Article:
Figure 14 shows a comparison of the experimental volume variation curve obtained in an experiment performed at 10 MPa with the model results. Two calculated curves are presented in this figure: in one of them, the resistance to mass transfer caused by diffusion in the water layer is considered, and in the other this resistance is neglected. It can be seen that there is a reasonably good agreement between experiments and calculations when diffusion in the water layer is neglected. However, when this resistance is considered, the increase of calculated droplet volume with time is much slower than the increase observed in the experiments. In particular, according to model results due to the diffusion in the water layer there is a delay between the beginning of the experiment and the time at which droplet volume begins to grow, indicated by the sigmoidal shape of the curve. While in the experiments, a fast increase in drop volume is observed already at the beginning of the experiment. This indicates that there is a faster mechanism for the mass transfer of CO2 and dichloromethane through the water layer than molecular diffusion, which is the mechanism considered in the model. A possible explanation for this difference is that the stirring of the water layer caused by the pressurization with CO2 causes a fast saturation of water with CO2 at the beginning of the experiment. Other possible reasons are the natural convection streams and interfacial turbulence due to Marangoni effect, which are known to occur in CO2-H2O systems because the density of CO2-saturated water is higher than that of pure water. 25, 26 The same observations can be done with respect to the comparison of experimental and model results at 5 MPa, presented in Figure 15. Even without considering the resistance to mass transfer in the water layer, the volume predicted by the model is slightly slower than experimental observations. This could be due to the interfacial turbulence phenomenon that can take place in multicomponent systems.13
Figures 16 and 17 present model results concerning the evolution of droplet composition and density, at a pressure of 10 MPa. The results presented in these figures were obtained neglecting the resistance to mass transfer caused by diffusion in the water layer. The times at which the equal refractive index phenomenon and the droplet detachment are observed are also indicated in these figures.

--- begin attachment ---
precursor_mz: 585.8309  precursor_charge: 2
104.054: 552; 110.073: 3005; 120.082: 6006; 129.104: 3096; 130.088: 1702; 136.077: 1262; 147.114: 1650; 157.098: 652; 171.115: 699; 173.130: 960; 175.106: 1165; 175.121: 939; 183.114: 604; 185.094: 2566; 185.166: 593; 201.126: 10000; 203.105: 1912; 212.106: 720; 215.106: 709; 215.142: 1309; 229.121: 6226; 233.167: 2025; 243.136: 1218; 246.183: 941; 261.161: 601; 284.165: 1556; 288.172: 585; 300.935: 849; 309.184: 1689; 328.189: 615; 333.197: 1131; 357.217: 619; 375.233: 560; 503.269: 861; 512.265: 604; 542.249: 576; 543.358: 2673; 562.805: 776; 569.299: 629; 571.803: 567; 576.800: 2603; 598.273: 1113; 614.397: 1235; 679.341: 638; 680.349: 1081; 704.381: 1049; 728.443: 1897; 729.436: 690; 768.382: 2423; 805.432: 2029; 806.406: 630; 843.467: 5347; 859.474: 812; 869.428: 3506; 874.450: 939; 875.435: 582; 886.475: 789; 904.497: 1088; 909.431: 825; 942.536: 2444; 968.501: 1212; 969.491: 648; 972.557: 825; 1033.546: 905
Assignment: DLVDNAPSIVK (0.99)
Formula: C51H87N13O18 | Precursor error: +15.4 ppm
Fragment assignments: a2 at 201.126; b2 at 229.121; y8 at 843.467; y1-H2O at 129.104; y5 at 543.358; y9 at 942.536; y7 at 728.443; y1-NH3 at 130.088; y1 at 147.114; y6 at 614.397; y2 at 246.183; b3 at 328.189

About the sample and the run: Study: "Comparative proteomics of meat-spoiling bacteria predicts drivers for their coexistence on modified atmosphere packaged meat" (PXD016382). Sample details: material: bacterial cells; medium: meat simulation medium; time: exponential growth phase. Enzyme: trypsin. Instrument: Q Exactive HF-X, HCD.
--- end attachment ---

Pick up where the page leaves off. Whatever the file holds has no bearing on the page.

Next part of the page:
In Figure 16, it can be seen that the concentration of CO2 in the droplet constantly increases as the experiment proceeds, reaching molar fractions above 0.9 when drop detachment occurs. Extrapolation with the model indicates that if drop detachment could be prevented, CO2 concentration in the drop would continue increasing until the limiting value X = 1. The calculated droplet composition in the period of equal refractive index is X = 0.18 (molar fraction), equivalent to a mass fraction of 10%, which is higher than the value of 6% experimentally determined. This observation indicates that model overpredicts the rates of diffusion of CO2 into the droplet and of dichloromethane out of the droplet. Calculated droplet density when droplet detachment occurs is 0.985 g/mL; the lower density of the drop with respect to water is responsible for droplet detachment by flotation in this point. Similar results are obtained with the simulations performed setting a pressure of 5 MPa.
Interfacial tension measurements
Figure 18 shows the evolution of the interfacial tension as a function of time in two experiments carried out at pressures of 5 and 10 MPa, respectively. These interfacial tensions were obtained by the image analysis software by application of Eq. 1 as previously described. For this, the density of the two phases, which is a function of their composition, is required. The mean density of the aqueous phase can be considered constant with time as the density of an aqueous phase saturated with CO2 at the same temperature and pressure of the experiment. The density of the drop phase changes with variations in the composition of CO2. The model results obtained for the sessile experiments showed that the composition of CO2 in the drop has an intense increase initially and it could be considered linear with time, as it is shown in Figure 16. Knowing the composition of the drop in the equal refractive index point allows the calculation of a linear composition variation until that point. The PRWS EoS with a volume translation has been used to calculate drop density as a function of composition.